On this 70th anniversary of its independence from British rule, India is being subjected to the sort of assessment that all post-colonial nation-states are forced to undergo on such occasions. How “far” have they come since the end of what their European colonisers liked to view not as a lengthy period of forced occupation, exploitation, and violence, but rather of “tutelage” in the values and virtues of European civilisation? Invariably, they are found wanting.
Nowhere is such a perceived lack greater, perhaps, than in the realm of human rights. Post-colonial states are routinely critiqued by western governments and human rights NGOs for their failure to uphold what are declared to be universal values. Such critiques are often spurred by, and help to reinforce, underlying assumptions about the incivility of racial “others.”
This is not to say that such critiques should not be made. Nor that human rights abuses or attempts to deny them should not be challenged and fought vociferously against.
Take Indian attorney general Mukul Rohatgi’s recent claim, at the United Nations Human Rights Council in Geneva, that “torture is completely alien to Indian culture.” No less than 591 people died in police custody in India between 2012 and 2015. Torture, sexual violence, and disappearances have been practised on a horrific scale by the Indian armed services. The torture and mistreatment of minorities by public vigilante groups, often in collusion with the police and other officials, has become ubiquitous since the rise to power of Narendra Modi and his Hindu nationalist Bharatiya Janata Party three years ago. Given all this, such a claim is clearly grotesque.
But there is something disconcerting about the western move to denounce the human rights records of post-colonial states. After all, similar assertions about the purported lack of civility of non-western peoples were central to the justifications made by European colonial states for their conquest and colonisation of vast swathes of the planet. And since then, innumerable “interventions” have been made in formerly colonised regions of the world in the name of humanitarianism and human rights.
Given this, current critiques need to be placed in a broader historical and geographical context. The west’s record is not as rosy as is generally made out.
Torture is generally regarded as a barbaric remnant of the history of the west, long since abandoned, with its contemporary use confined to non-democratic or non-western states. In reality, it simply came to assume different forms.
When torture as a public spectacle and a means of demonstrating and enforcing state sovereignty began to disappear in the western world in the 17th century, it became increasingly privatised, assuming new forms. And torture as public spectacle by no means completely vanished. As the history of lynching in the United States or, more recently, the torture of prisoners by American troops at Abu Ghraib reveal, the public torturing and display of violated non-white bodies has continued to be employed as a means of manufacturing and maintaining white racial superiority.
Torture of one kind or another was and remains central to the operation of modern democratic states, as well as to the management of racial others. And so it should come as little surprise that it was ubiquitous in states that were occupied, despotic, exploitative, and organised according to a strict racial hierarchy, in which the rulers had little sympathy with, or understanding of, the ruled–namely in European colonies.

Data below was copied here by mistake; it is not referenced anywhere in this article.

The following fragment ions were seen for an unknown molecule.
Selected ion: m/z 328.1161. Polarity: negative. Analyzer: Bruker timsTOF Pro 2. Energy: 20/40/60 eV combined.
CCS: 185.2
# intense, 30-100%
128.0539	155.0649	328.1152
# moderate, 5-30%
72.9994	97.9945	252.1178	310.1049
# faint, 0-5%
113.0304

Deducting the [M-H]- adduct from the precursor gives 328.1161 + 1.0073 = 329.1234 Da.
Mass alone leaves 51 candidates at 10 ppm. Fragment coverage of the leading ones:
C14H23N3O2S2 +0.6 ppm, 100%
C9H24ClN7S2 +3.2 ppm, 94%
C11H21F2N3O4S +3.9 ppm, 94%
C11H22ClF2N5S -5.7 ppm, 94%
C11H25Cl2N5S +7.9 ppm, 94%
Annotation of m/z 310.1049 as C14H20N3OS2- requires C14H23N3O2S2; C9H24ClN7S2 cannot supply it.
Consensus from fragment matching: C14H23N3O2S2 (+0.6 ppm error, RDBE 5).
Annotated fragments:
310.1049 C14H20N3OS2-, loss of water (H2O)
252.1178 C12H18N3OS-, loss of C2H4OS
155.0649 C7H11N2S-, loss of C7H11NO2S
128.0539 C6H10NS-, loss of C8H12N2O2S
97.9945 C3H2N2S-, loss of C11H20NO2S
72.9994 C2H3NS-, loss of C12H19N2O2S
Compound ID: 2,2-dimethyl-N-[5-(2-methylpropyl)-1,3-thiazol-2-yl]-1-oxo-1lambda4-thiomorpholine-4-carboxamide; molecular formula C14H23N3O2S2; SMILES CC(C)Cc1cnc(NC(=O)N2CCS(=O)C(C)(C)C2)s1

In the case of colonial India, torture was a standard means of extorting confessions by indigenous police officers who, at the lowest ranks, were often illiterate, and so poorly paid that they were forced to resort to extortion to avoid an existence of permanent semi-starvation. It was also widely used in revenue collection to extract high revenue demands from impoverished peasants.
While officials in both India and Britain claimed to be shocked when torture erupted into scandal, as it did in the mid-19th century and again in the early 20th, its role in the construction and maintenance of British colonial rule was well known from the late 18th century. Although there were innumerable commissions, reports, investigations, and parliamentary enquiries dealing with torture in India, the colonial regime ultimately did little to eradicate it.
This is because the colonial regime largely benefited from torture. Torture made the police “a terror to well disposed and peaceable people,” as a deponent to the 1854 Madras Torture Commission observed. This was undoubtedly advantageous for an alien regime that was ultimately dependent on force to maintain its sovereignty. It also enabled the colonisers to displace the blame for torture from their own system of administration to the colonised, in particular to the purported “rapacity, cruelty and tyranny” inherent in Indian “character.”
Of course we should condemn India’s appalling human rights record when it comes to torture, as well as its ongoing failure to ratify the United Nations Convention Against Torture 20 years after becoming a signatory to it. But this should not be done without acknowledging the history of torture perpetrated by Western democratic states, including in contexts such as colonial India. To do so is not only to ignore the genesis of such modern torture regimes, but to perpetuate the racial assumptions that made colonialism possible.
Deana Heath, senior lecturer in Indian and Colonial History, University of Liverpool.
This article was originally published on The Conversation. Read the original article.